It depends on whether the manufacturer or distributor “owns the customer”…where the customer sees the value added. Distributors can be considered as vertical competitors, e.g. Sony is a manufacturer and can use big box stores, online stores, or their own web site to sell. You may seek to buy a Sony TV, not particularly seeking to buy a TV only from Best Buy. Some people may buy any insurance based on the recommendation of a trusted local agent (a distributor). Would you switch mobile cell phone providers if they did not offer a particular cell phone, e.g. iPhone? If you wanted an iPhone and would be willing to walk out of a T-Mobile store (which does not offer an iPhone) and switch to Verizon or AT&T to get an iPhone, then Apple (the manufacturer) owns the customer. On the other hand, you may have had a great experience with T-Mobile and willing to accept a different phone. Products or services seen as commodities or with little uniqueness will then tend to favor a distributor.
I find “leadership” to be a misused word. In today’s world where titles do not properly define one’s multiple roles, everyone leads to a certain extent. One can lead a project or a project component. Leadership must also be distributed for an organization to function efficiently and react quickly. In the older days, the Soviet air force operated such that their fighter pilots had to get permission from a remote central command to fire, translating into valuable time lost and a lack of trust. The US air force pilots operate more on an individual basis where they make their own tactical decisions based on their real-time assessment of the situation.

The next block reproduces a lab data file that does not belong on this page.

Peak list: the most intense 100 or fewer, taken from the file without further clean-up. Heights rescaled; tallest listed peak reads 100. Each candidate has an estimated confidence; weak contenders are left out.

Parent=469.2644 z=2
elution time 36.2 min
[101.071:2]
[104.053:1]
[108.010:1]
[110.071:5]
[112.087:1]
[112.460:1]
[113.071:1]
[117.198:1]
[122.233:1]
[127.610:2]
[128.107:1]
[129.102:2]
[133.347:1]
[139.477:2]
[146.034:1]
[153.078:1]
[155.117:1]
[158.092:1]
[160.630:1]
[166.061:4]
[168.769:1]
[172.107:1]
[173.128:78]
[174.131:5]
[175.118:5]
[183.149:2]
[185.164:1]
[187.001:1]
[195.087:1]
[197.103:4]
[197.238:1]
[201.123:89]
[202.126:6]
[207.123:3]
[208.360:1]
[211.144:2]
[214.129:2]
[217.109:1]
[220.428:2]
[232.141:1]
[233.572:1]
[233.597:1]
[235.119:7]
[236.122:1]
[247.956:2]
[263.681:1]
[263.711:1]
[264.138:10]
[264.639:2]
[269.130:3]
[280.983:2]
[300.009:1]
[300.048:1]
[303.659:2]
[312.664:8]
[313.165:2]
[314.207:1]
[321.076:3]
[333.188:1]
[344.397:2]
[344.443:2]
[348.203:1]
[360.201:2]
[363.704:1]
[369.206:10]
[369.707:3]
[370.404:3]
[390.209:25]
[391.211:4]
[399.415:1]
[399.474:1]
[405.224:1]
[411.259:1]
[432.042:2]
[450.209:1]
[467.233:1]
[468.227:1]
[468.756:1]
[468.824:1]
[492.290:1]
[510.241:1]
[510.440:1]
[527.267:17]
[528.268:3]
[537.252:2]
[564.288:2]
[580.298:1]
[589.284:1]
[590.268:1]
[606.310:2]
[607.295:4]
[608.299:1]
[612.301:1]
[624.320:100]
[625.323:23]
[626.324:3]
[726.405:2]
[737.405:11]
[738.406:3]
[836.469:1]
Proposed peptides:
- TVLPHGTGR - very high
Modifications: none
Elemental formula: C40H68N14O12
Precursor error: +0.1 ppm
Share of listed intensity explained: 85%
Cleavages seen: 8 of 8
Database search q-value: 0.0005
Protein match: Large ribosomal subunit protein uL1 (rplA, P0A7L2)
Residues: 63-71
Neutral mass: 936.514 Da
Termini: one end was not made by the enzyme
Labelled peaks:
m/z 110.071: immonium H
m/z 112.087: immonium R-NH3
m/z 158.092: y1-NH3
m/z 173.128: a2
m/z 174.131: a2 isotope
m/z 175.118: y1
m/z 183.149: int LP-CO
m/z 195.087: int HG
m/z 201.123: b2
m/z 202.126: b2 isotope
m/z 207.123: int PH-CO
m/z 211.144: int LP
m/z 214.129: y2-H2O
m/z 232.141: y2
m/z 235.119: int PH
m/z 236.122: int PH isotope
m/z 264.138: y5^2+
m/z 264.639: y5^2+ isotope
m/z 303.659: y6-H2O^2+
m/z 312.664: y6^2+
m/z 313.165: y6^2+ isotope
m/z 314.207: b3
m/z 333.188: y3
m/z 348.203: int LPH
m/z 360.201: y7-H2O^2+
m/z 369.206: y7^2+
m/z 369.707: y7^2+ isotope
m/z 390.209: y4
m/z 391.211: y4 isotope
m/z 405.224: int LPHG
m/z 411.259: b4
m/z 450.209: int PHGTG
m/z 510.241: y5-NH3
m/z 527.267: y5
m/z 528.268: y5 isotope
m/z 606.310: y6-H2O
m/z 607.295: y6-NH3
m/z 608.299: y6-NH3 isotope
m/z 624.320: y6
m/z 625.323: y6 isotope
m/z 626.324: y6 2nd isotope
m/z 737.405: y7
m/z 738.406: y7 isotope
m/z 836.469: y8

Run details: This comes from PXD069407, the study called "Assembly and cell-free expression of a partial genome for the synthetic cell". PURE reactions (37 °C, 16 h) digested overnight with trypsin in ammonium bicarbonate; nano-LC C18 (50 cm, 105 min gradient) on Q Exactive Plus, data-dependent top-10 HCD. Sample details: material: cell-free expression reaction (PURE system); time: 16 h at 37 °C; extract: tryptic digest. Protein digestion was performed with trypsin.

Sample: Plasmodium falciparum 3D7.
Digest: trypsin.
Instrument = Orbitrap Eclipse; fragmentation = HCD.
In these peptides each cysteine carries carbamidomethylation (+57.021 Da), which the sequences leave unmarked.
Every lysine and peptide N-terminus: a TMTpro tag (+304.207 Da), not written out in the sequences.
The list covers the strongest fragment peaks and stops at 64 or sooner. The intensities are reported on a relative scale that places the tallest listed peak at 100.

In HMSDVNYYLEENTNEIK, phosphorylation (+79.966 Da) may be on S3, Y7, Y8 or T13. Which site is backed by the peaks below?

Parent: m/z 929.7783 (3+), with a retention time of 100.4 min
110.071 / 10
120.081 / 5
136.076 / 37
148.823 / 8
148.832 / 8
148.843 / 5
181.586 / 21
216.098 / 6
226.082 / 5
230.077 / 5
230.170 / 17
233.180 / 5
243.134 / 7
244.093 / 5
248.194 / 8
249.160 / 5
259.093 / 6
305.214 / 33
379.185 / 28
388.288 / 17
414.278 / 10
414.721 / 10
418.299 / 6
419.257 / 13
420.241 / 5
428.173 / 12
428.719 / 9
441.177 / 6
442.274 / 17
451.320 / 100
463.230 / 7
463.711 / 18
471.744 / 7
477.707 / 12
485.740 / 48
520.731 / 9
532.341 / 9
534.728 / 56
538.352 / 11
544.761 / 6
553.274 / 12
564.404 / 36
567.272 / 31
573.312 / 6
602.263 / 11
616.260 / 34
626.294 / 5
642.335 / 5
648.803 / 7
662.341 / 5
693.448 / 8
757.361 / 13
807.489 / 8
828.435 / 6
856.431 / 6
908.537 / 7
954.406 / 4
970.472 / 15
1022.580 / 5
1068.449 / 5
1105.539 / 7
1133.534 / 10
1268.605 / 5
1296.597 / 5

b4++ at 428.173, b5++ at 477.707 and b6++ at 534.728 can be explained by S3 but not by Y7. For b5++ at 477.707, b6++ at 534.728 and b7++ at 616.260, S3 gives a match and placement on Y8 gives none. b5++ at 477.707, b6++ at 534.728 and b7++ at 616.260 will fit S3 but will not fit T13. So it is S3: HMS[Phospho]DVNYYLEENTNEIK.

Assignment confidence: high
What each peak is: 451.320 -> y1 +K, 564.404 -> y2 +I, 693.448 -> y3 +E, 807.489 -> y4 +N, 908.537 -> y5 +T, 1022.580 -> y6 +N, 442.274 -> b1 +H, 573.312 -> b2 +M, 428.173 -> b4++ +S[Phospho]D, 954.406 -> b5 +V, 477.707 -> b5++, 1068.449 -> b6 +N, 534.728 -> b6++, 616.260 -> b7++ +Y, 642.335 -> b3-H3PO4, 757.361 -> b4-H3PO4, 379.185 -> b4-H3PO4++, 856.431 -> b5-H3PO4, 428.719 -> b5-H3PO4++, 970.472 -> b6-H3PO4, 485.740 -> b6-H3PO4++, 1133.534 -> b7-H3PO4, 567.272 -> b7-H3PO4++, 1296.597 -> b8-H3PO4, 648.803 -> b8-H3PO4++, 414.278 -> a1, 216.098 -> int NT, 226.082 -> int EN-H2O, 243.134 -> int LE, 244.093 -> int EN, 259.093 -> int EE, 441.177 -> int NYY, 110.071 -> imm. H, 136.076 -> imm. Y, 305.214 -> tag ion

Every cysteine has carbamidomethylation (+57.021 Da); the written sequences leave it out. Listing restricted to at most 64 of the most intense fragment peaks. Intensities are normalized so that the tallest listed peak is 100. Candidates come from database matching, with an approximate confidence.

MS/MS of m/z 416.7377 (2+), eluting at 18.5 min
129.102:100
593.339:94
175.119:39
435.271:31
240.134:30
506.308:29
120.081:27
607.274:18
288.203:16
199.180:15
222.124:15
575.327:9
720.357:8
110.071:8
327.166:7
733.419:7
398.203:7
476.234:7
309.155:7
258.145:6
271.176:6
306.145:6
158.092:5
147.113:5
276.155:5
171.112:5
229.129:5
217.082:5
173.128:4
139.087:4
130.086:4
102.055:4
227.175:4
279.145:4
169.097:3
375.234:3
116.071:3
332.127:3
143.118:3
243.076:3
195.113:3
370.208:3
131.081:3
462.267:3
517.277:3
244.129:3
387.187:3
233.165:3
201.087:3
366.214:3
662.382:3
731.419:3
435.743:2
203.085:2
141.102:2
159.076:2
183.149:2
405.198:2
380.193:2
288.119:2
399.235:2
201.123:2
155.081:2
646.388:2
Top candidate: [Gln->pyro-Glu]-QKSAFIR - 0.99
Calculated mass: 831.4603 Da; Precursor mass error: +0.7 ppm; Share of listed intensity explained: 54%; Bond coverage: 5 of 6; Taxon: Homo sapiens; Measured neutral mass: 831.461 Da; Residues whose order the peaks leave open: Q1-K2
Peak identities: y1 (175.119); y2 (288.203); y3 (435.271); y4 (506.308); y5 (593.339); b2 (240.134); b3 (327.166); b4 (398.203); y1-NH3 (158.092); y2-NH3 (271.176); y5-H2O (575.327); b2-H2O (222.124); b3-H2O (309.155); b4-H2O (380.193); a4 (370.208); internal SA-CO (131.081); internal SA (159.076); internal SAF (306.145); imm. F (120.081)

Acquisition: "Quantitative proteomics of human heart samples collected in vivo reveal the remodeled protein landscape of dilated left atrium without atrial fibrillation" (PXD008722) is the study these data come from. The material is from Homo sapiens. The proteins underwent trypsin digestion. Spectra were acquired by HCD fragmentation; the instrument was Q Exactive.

That said, what makes a “good” leader? I think that one of the best models is MIT’s “Four Capabilities Leadership Framework” (FCF). It breaks down leadership into 4 basic components:
1. Sensemaking: making sense of the world around us, coming to understand the context in which we are operating. (Data Gathering, Mapping)
2. Relating: developing key relationships within and across organizations. Understand the needs and perspectives of others. (This involves listening, understanding, advocating, connecting with others.)
3. Visioning: creating a compelling picture of the future. (Creating the map of where you want to be. Make it a shared vision.)
4. Inventing: designing new ways of working together to realize the vision. (Be creative; don’t accept that things can’t be done differently. I want to say “think outside the box” but I hate that term.)
Finally, each leader needs to discover their unique Change Signature – the leader's individual credo and characteristic way of creating change. This will draw upon his or her values, skills, experience, tactics, and personality in order to build trust, respect, and authenticity.
Unfortunately, many today like to jump straight into Visioning and Inventing but it simply will not work. Sensemaking and Relating take time and humility - you have to let go of your biases and realize that you may have been completely wrong. Remember the rule: “measure twice, cut once” (especially in light of resource and time constraints).